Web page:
Installation view 1 Installation view 2 Installation view 3
Press and Promotion
Brochure Brochure interior Brochure exterior Press release
About the exhibition
During the late nineteenth century, Honoré Daumier vaulted caricature and the political cartoon into cultural icons of the modern world, and eventually they were viewed as an essential mode of creative communication, although not widely accepted within the scope of fine art. In America, cartoons formed the bedrock of urban street culture, first appearing in the nineteenth century among the largely illiterate, lower-class working families who settled in cities like Chicago and New York. Images transcended the need for literacy since they spoke through comical exaggerations that reflected the random, everyday struggles shared by many. By the 1950s, however, caricature and comics had become icons for social discord and were blamed for the rise of teenage delinquency. Jack Kirby was suddenly the good guy, creating safe comics for young readers, while the underground comic scene flourished prominently along the West Coast. Ernest Concepcion makes a leap of faith in this solo show of new work and successfully merges the practice of fine art with popular comic culture constructed as a larger, albeit realistic, environment. / Using the obsessive act of caricature, he takes our minds back to where the wild things are and uncovers the effects of a larger twentieth-century, postwar existence that consists of otherwise subtle, unconscious reactions to the events experienced in our daily lives. This venture began in 2004, when the artist created a series of over a hundred drawings titled The Line Wars. Mounted on 9- by 12-inch panels, the work depicted a battle between multiple sides: chairs flying at each other, monsterlike eggs trying to smother a massive army of Saint Benedicts, or pasta fighting against quick-sands of rice. The Line Wars Deluxe dwarfs the viewer and expands the dimensions of those earlier drawings by extending the caricatures of Concepcion’s new work throughout the tall, narrow gallery of the Kentler International Drawing Space. It stretches high, from floor-to-ceiling, and across a variety of surfaces and backgrounds--empty painted landscapes, clear acetate, even a tall humanoid. / He returns each of us to a point in time when we dared to peek outside of our sheltered lives to find a scary, menacing world. Action, tension, conflict, ka-pow!! – those quick, exclamatory moments, which are unable to be linearly retold in words, appear throughout the artist’s visually dense drawings and vibrant paintings. The work, moreover, reflects both a pun and an appraisal of art history through a revamped process. / As in the 48- by 60-inch Ode to Odin (2006) and the long, narrow Life in a Hidden Valley (Go Anus!) (2007), Concepcion begins by depicting colorful idyllic landscapes, using either acrylic or oil paint, that look out far and wide into a new world. After a period of one to three months, the artist returns to these empty landscapes and aggressively tags each surface with Sharpie pens. Miniscule figures fight against outer-space hybrids, trapped in a series of never-ending, horrific battles. While painting turns into graffiti, the artist’s use of landscape as an overall context serves as a framework for his long-running inner narrative, which is populated with science-fiction beasts and war. / Concepcion’s elaborately patterned drawings strongly counter the assumption that anything could ever be perfect. While each caricature moves into a larger cartoon that exaggerates, gesticulates and glides into something else, it is always made clear that life is hardly ever fair. He breaks away from the imposed linearity of modern comics and instead overlaps different scenes in order to suggest that his caricatures share the same space as the viewer. Unlike the landscapes, there is almost no context beyond the various forms that struggle against others. However they do frame a larger personal narrative that during his childhood Concepcion acted out frequently within the confines of his family’s bathroom. At that time water meant war for an army of small action figures. The artist provided the sound effects as a looming backdrop. / For Concepcion, actions speak louder than words and become part of a larger breakdown that builds to a constant catharsis and moves both inward and outward at the same time. In his drawings everything is alive: towns, roads and castles all become part of a larger moving body. Eventually the death wish and phoenix rising play out together in a series of assaults that spare only a fortunate few. / Both cartoonists and caricaturists have long been viewed as hacks of high-brow culture. Historically, vernacular drawings that reflected traces of strong opinions were considered an extension of both the untrained artist’s hand and low aesthetics. Concepcion, however, transforms the vernacular line from an a historical moment into a longer continuum. In The Line Wars Deluxe, muscles can be seen pumping the history of traditional European artists like Hieronymus Bosch while rendering a mutiny of forms that pulse together, heaped in either defeat or victory. In his work, Concepcion pits the individual against himself, an “us versus them” scenario, where frenzied motion and jittery movement depict both artistic and visual spontaneity as well as uncertainty. - Jill Conner, Jill Conner is the New York Contributing Editor to Contemporary magazine.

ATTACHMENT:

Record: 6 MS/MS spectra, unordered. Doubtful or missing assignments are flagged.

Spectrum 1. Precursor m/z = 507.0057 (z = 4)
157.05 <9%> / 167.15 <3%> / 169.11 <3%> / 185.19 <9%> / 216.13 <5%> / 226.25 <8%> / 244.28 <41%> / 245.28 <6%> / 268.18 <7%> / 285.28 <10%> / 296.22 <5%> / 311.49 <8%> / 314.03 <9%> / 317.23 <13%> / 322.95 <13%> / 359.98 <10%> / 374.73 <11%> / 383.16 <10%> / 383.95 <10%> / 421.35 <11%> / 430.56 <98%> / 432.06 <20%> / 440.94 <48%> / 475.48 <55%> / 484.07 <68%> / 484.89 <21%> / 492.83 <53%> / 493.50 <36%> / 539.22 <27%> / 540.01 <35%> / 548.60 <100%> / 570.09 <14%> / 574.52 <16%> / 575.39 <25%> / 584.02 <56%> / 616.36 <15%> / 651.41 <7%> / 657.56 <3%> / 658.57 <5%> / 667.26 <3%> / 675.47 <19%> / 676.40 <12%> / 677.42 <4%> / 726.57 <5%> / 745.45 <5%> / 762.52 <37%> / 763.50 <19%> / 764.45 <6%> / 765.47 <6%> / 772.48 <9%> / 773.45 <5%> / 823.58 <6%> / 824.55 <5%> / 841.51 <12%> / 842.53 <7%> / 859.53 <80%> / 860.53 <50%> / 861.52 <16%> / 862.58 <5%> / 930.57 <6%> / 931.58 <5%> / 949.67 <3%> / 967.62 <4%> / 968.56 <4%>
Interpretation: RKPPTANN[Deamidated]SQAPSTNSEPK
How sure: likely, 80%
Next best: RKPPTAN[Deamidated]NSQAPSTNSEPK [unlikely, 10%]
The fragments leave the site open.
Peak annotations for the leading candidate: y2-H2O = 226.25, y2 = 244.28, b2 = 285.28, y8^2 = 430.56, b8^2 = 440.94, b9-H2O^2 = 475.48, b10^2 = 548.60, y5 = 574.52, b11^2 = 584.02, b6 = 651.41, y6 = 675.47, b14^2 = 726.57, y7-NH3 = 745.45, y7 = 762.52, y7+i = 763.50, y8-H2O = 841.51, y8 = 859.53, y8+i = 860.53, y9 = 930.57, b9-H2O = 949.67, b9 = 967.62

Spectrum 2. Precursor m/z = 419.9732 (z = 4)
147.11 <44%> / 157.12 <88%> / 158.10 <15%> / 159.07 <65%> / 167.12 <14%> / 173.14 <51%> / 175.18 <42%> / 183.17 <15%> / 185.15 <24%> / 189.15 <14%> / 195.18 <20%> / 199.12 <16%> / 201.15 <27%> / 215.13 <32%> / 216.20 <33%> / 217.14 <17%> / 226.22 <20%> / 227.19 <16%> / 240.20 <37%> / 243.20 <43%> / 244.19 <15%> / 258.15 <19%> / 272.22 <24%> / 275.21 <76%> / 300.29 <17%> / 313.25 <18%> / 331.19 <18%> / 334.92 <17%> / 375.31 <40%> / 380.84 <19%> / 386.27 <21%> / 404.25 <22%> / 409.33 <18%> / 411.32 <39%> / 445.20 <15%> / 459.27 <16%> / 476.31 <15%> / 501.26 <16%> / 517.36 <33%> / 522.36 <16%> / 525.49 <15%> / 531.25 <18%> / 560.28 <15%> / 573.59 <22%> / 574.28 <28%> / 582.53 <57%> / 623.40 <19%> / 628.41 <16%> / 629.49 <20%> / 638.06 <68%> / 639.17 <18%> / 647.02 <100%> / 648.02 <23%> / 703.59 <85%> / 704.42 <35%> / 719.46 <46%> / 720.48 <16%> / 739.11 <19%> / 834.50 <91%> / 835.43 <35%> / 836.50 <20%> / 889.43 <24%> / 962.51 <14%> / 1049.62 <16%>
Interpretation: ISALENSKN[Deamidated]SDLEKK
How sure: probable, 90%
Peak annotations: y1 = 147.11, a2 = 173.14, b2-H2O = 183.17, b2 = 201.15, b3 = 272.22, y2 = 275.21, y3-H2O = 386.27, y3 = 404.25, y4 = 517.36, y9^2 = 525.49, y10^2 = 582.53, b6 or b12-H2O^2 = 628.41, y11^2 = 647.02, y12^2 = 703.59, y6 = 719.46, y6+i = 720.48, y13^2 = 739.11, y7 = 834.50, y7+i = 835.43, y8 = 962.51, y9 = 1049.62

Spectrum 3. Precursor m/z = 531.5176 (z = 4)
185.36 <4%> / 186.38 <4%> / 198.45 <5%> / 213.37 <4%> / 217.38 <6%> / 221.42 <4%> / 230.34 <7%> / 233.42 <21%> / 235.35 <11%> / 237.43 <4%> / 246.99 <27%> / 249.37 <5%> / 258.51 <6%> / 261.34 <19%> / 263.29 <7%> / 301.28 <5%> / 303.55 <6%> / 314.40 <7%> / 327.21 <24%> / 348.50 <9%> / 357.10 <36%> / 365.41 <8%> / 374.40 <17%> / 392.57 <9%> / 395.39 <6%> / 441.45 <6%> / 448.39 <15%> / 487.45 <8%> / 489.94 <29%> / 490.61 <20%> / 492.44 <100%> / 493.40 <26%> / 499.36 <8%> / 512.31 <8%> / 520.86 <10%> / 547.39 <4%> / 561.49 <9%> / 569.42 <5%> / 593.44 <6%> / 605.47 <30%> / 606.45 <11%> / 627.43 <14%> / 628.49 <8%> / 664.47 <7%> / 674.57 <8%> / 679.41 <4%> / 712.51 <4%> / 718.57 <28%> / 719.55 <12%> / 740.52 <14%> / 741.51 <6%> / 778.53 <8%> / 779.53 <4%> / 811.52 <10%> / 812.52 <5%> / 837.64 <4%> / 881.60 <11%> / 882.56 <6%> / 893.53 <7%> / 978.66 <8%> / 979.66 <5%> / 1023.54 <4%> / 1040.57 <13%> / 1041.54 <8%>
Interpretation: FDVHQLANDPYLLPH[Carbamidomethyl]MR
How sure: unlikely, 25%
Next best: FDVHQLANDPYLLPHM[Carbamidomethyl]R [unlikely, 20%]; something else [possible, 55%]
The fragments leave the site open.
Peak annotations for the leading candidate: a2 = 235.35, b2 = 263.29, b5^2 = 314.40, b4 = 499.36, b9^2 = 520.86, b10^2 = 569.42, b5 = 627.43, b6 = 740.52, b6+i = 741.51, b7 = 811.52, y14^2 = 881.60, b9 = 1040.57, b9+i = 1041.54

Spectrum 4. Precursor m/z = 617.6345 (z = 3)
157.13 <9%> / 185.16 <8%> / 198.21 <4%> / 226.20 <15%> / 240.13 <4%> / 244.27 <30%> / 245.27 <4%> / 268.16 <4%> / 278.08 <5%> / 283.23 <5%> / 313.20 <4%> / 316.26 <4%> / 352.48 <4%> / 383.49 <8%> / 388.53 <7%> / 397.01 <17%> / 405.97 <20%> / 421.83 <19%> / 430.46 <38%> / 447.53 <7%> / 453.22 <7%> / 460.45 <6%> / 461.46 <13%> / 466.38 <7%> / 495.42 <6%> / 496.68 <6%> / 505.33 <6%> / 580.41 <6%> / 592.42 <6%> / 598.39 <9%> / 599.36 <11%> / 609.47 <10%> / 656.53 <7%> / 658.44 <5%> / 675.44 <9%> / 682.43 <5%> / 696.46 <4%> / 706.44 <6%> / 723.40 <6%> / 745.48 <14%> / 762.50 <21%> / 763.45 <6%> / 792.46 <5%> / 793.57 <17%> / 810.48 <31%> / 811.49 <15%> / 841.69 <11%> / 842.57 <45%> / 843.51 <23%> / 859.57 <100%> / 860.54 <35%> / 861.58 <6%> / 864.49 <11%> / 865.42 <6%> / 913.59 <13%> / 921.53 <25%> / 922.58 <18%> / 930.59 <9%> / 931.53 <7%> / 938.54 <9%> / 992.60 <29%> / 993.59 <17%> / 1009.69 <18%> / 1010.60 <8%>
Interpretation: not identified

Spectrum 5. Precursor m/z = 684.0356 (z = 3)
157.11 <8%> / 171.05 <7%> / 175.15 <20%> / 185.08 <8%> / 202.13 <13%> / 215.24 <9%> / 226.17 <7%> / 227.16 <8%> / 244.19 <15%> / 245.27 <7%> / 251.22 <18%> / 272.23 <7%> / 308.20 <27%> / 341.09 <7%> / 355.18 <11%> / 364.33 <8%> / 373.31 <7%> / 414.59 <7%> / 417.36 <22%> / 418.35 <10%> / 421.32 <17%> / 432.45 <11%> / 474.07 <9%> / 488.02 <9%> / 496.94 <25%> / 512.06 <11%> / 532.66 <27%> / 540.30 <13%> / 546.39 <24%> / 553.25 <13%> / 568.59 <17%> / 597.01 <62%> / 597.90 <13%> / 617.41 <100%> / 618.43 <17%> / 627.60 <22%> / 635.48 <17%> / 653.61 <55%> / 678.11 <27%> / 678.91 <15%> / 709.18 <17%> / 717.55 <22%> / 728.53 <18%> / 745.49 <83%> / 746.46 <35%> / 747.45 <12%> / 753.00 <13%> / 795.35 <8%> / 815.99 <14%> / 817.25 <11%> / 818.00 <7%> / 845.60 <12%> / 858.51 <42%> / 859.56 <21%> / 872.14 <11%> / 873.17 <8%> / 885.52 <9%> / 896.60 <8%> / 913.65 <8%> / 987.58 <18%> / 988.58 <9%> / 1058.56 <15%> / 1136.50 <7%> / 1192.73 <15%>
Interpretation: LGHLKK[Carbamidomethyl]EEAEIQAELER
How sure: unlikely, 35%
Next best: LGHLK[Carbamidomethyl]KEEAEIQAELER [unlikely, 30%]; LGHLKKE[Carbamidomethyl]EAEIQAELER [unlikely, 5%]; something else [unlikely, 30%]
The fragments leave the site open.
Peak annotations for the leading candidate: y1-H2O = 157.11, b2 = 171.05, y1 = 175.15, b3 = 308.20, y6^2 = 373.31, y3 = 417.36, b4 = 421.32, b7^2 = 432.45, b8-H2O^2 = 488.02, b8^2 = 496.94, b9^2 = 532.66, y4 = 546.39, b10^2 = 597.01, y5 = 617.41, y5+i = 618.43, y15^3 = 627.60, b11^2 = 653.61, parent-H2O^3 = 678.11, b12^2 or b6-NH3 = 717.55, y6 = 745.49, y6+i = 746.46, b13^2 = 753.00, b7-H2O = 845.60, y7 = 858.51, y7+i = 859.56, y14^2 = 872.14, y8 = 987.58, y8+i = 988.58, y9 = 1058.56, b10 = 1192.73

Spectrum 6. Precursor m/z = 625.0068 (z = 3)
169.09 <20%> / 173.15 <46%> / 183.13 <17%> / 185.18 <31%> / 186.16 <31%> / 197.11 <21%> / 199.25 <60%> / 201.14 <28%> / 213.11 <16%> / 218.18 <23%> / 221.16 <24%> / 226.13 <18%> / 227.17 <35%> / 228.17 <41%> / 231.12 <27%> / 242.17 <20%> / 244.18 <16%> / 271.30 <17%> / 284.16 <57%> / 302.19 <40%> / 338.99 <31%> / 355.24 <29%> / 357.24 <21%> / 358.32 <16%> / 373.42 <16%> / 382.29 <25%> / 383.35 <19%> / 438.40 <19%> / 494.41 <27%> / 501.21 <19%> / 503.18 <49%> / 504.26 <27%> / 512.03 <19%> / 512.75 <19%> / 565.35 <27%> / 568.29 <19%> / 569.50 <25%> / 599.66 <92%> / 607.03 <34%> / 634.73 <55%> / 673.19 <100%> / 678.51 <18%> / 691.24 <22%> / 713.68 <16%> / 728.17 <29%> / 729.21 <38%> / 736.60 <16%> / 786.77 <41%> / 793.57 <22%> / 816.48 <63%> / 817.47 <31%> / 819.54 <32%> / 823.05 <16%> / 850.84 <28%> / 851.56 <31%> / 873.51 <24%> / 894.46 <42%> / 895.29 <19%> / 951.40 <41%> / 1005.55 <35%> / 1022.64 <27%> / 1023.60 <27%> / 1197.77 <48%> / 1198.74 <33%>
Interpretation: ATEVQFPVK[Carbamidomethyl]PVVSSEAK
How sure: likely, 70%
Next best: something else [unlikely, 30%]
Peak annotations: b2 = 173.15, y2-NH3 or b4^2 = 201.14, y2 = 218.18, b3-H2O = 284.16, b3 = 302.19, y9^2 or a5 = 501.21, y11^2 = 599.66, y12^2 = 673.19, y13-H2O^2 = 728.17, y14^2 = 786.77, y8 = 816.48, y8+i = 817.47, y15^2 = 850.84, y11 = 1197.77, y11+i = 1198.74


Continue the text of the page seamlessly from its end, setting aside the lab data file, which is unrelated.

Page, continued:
Related event: December 14, 2008 - Ernest Concepcion Artist's Talk